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New bird species found in Idaho

New finch species demonstrates the co-evolutionary arms race

University of Chicago Press Journals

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IMAGE: A male South Hills crossbill using its crossed mandibles to bite between lodgepole pine cone scales to access seeds. The decurved mandibles enable crossbills to exert strong biting forces at... view more

Credit: photograph by Craig Benkman

One does not expect to discover a bird species new to science while wandering around the continental United States. Nor does one expect that such a species would provide much insight into how coevolutionary arms races promote speciation. On both fronts a paper to appear in The American Naturalist proves otherwise. Julie Smith, now at Pacific Lutheran University, and her former graduate advisor, Craig Benkman at the University of Wyoming, have uncovered strong evidence that coevolution has led to the formation of a species of bird new to science in the continental United States. Benkman discovered in 1996 what appears to be a new species restricted to two small mountain ranges in southern Idaho (the South Hills and Albion Mountains). This species is a morphologically and vocally distinct "call type" of red crossbill (Loxia curvirostra complex), which is a group of seed-eating finches specialized for extracting seeds from conifer cones. Fieldwork by Smith has revealed some of the mechanisms that have contributed to the nearly complete cessation of interbreeding between this crossbill and other call types that move into the South Hills every year. Perhaps most remarkable is that this new crossbill evolved because of a coevolutionary arms race between crossbills and lodgepole pine (Pinus contorta) in the last five to seven thousands years.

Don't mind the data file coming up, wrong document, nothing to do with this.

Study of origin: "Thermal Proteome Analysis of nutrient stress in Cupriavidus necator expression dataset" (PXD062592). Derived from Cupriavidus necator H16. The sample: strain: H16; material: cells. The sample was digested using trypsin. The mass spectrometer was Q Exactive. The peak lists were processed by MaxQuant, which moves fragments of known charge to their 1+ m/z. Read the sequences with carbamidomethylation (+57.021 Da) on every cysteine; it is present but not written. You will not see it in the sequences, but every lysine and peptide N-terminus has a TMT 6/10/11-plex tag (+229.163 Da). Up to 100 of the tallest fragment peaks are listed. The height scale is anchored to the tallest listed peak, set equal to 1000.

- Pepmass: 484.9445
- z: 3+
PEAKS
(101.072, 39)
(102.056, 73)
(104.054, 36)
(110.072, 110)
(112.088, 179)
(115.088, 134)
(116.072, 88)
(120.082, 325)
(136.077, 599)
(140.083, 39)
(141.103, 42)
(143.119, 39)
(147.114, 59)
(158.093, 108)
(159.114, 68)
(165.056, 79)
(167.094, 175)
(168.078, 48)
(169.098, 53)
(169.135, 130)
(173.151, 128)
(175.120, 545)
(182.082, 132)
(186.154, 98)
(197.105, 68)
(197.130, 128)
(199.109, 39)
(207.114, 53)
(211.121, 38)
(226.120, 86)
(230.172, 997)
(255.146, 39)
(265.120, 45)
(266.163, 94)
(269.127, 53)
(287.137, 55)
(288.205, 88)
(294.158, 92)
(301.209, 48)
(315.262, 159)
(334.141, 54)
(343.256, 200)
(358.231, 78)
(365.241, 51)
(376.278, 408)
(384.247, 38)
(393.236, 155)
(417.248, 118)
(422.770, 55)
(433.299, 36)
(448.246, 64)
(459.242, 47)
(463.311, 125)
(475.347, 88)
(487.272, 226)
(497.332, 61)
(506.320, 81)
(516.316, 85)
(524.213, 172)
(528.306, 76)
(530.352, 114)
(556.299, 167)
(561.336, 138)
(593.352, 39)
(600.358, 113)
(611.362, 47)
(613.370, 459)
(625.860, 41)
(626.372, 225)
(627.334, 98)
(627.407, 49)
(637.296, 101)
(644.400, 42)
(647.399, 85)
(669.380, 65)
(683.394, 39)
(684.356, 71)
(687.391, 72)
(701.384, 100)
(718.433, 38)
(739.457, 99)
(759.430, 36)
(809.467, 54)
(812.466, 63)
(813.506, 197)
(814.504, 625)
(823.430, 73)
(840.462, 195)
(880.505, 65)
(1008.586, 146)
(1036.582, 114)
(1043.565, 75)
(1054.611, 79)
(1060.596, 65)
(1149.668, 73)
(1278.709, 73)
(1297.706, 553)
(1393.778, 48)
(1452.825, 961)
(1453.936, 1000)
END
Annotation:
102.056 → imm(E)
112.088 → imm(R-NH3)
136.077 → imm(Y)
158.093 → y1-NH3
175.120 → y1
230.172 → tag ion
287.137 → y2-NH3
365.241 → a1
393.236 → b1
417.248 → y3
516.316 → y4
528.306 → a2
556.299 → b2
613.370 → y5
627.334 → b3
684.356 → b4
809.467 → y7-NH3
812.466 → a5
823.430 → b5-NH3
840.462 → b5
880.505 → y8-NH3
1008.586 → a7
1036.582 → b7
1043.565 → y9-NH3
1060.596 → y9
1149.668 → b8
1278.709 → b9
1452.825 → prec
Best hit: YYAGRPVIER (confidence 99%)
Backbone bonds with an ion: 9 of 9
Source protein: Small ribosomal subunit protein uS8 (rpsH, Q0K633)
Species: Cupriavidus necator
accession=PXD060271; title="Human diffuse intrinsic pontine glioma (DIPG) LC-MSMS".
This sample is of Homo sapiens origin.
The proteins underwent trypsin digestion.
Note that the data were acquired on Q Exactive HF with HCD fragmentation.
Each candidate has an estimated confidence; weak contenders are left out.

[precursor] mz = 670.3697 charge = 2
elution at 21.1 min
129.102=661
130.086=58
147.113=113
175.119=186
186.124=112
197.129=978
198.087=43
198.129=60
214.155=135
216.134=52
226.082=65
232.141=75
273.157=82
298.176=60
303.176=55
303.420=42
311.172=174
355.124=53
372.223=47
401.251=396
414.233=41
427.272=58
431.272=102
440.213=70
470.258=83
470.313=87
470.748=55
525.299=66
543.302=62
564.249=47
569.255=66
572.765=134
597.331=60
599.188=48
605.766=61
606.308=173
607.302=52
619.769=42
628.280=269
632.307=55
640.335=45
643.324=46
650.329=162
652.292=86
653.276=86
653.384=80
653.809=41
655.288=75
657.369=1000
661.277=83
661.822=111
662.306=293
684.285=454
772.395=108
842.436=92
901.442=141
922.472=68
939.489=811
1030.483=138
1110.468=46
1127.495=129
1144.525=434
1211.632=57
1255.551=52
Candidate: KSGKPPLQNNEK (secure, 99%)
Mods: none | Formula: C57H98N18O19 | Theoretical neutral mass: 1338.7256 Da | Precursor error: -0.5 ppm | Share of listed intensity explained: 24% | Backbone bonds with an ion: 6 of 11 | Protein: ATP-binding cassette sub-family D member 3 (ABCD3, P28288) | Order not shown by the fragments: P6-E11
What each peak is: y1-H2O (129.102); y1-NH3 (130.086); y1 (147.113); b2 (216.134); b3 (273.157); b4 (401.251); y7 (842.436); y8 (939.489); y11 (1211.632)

As South Hills crossbills exerted selection on lodgepole pine for increased seed defenses, lodgepole pine in turn exerted selection on crossbills for larger bills to deal with these increased seed defenses. This coevolution has caused these crossbills to diverge substantially in bill morphology from other crossbills. Because the South Hills crossbill is adapted to remove seeds from the well-defended cones there, it is a superior competitor and thereby limits the less well adapted and nomadic call types to breeding at very low frequencies in the South Hills. Such ecological differences lead to premating (i.e., before mating) reproductive isolation, which is nearly completed by strong assortative pairing among the different call types (>99% of South Hills crossbills pair with another South Hills crossbill). "This indicates that levels of reproductive isolation characteristic of recognized species can evolve rapidly even in the continued face of potential gene flow" says Benkman. It also shows that coevolution can be a potent force for rapidly generating biodiversity.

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Julie W. Smith and Craig W. Benkman, "A coevolutionary arms race causes ecological speciation in crossbills" American Naturalist. 2007. 169:455-465.

Founded in 1867, The American Naturalist is one of the world's most renowned, peer-reviewed publications in ecology, evolution, and population and integrative biology research. AN emphasizes sophisticated methodologies and innovative theoretical syntheses--all in an effort to advance the knowledge of organic evolution and other broad biological principles.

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